• Jockey: The Entire Defense
  • Trainer: Les Miles

Mathieu was a surprise selection over USC QB Matt Barkley (yes I’m bitter), although not necessarily an altogether undeserving one. The “Honey Badger”, together with the rest of a legendary LSU defense, held opponents to an average of 10.5 points per game, good enough for second in the nation. That they did so while beating an incredible 8 ranked teams on their way to a potentially undefeated season (they still have one game remaining in the national championship against Alabama) makes their accomplishments as a unit that much more impressive.

Mathieu, however, probably more so than any other finalist, benefitted the most from the talent of his supporting cast. For example, if Coach Miles did not trust him to return punts, it’s likely that he does not make the trip to New York (in recent memory, the only defender to win the award was Charles Woodson, a defensive back for Michigan who also returned kicks.) Furthermore, if he didn’t have such a strong group of defensive players around him (including, in the secondary alone, Morris Claiborne and Eric Reid, two future first-round level talents), he would be far more hard pressed to make plays. Finally, and perhaps most importantly, Mathieu was suspended for LSU’s Oct. 22 game against Auburn for failing a drug test. No matter what the statistics say, getting suspended from any school, for any reason, should immediately bar you from postseason award consideration. Any truly outstanding player remains so both on and off the field.

134137506 The Heisman Horseman: Who Should Win

(credit: Kevin C. Cox/Getty Images)

The Crimson Horse: Trent Richardson, Running Back, Alabama (11-1)
Season Statistics: |1,583 Yards Rushing|20 Rushing TD’s|27 Receptions|327 Receiving Yards|3 Receiving TD’s.

  • Jockey: Barrett Jones, OL
  • Trainer: Nick Saban

Is it possible to have an invisible Heisman campaign? Maybe not totally, but Richardson came pretty close. Although he was a fairly well known entity leading into the season, Richardson’s great stats were overshadowed by some of the other players (and stories) that consumed college football over the course of this past season. A solid 5-11 224 lbs, Richardson runs with force and power, and remained steady and powerful all season long (leading them to wins in 11 of their 12 games with their one loss coming against LSU.)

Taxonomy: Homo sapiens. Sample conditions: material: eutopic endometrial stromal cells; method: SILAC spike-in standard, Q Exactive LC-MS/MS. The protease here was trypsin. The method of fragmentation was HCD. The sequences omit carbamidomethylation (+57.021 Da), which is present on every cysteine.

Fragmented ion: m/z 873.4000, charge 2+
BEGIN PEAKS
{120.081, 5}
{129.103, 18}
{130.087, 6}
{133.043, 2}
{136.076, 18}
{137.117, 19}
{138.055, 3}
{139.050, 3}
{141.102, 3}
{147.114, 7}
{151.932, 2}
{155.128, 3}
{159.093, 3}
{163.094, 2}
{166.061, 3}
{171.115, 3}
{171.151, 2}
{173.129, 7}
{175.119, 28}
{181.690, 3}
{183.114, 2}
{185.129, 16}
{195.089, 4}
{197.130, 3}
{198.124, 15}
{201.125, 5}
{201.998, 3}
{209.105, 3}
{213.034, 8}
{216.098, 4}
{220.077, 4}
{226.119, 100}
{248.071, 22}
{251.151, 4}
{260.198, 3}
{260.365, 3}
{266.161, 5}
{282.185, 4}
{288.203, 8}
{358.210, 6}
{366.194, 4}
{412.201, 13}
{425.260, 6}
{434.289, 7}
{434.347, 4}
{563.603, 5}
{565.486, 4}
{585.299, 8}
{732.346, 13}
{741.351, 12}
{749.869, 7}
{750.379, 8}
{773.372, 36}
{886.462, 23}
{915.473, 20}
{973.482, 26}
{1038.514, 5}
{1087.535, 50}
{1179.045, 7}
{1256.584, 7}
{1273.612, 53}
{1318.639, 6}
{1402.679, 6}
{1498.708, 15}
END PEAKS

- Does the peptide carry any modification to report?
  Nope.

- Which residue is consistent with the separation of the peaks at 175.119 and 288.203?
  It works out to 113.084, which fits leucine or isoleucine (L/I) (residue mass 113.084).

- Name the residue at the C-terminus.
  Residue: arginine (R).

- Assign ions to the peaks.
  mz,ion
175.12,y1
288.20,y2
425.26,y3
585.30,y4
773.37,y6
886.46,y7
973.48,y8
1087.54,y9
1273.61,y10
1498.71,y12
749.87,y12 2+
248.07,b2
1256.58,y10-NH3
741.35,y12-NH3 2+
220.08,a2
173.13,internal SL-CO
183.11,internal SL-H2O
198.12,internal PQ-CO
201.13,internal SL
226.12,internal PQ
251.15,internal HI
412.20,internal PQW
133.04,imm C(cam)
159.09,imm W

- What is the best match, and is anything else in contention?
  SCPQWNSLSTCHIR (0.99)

Unfortunately for Richardson, he’s hurt by the fact Ball’s numbers are far superior to his own. He’s also hurt by the fact that even playing in an offense tailored to meet his skills as a player (one that is very run-heavy), he has still not been able to keep up statistically with Wisconsin and Ball (despite Alabama having a weaker schedule and a better offensive line, headed by all-world lineman Barrett Jones.)

134140718 The Heisman Horseman: Who Should Win

(credit: Ezra Shaw/Getty Images)

The Lucky Horse: Andrew Luck, Quarterback, Stanford (11-1)
Season Statistics: |3,170 Yards Passing|35 Passing TD’s|9 Int’s|70% Completion Percentage|153 Rushing Yards|2 Rushing TD’s.

  • Jockey: David DeCastro, OL
  • Trainer: David Shaw

Luck began the season with a Heisman trophy case all but built in his house. The superlatives that got tossed around were almost unbelievable. “Best Pro Prospect in Decades”, “The Next Peyton Manning”, and my personal favorite, “If Luck started for the Miami Dolphins they’d be at least 7-5 right now.” Luck’s Stanford team went 11-1 (with one game remaining against Oklahoma State if the Fiesta Bowl), despite losing its head coach Jim Harbaugh to the NFL

The main hurdle to Luck’s campaign is that his statistics, despite being gaudy, are still slightly worse than last year. He had more rushing yards, more total yards, less interceptions and a higher quarterback rating in 2010 as compared to this past season. And yet, people continue to heap praise on him. Why? Because despite losing Harbaugh to the 49ers, Luck has been able to continue his success, largely without a hitch. He reportedly calls as many as 90% of his own plays, and has single-handedly managed to inspire the “suck for Luck” slogans now running rampant across the NFL. He also has by far the weakest supporting cast (yes, even worse than Robert Griffin’s, although their respective numbers of academic All Americans will likely be close.) In fact, Luck’s Cardinal lacks a single legitimate pro prospect besides Lineman Dave DeCastro. Thus, Luck is undeniably similar to Peyton Manning in one particular way. With him they are a contender. Without him they’re middling at best.

The Lame Horse: Matt Barkley, Quarterback, USC (10-2)
No excuses now Matt. You were snubbed by the Heisman Selection Committee. Time to come back and lead your team to the promised land.

Who Should Win: Montee Ball. You cannot deny his statistical excellence or his importance to his team. What he has done this season has been nothing short of incredible. Unfortunately, because Wisconsin plays a plodding version of football and remains outside of the public eye (aka not in the SEC), he has not received the media attention he would have needed to get enough support to win.

Who Will Win: Robert Griffin III. Just about everyone nowadays is about “what have you done for me lately.” And, simply put, Griffin’s last two games have been the best of not just the final 5, but every player in the rest of the country.

The hour-long Heisman Trophy ceremony will air live this Saturday, December 10, 2011 at the Best Buy Theater in Times Square.

Harrison Goo is a contributor to CBS Local and the founder of the blog Sportsgooru.com. To contact him, email him at harrison@sportsgooru.com follow him on twitter at @sportsgooru.